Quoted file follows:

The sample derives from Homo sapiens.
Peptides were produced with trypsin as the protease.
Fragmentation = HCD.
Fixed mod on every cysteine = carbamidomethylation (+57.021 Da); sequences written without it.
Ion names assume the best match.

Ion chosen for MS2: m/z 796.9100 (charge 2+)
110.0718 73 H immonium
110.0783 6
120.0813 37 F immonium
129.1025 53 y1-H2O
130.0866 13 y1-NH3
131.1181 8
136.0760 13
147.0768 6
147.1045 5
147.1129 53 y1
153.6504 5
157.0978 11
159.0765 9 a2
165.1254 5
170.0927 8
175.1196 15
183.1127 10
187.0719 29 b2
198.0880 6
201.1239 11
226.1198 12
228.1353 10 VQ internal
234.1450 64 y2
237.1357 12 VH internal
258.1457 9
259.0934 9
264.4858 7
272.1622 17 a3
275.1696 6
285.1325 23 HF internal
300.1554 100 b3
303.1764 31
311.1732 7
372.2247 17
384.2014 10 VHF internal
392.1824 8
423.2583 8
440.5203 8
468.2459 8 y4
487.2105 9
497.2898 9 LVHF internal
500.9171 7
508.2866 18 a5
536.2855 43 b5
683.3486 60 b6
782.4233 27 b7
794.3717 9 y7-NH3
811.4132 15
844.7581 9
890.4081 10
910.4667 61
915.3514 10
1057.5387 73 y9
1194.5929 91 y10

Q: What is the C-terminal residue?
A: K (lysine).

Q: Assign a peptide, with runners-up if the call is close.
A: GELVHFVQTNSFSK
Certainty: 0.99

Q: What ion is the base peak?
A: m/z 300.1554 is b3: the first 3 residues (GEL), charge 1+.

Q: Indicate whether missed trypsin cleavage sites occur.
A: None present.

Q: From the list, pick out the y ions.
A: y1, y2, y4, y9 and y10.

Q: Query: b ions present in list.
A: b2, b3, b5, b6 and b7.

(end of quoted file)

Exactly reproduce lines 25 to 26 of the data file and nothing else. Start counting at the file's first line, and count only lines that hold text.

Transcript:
198.0880 6
201.1239 11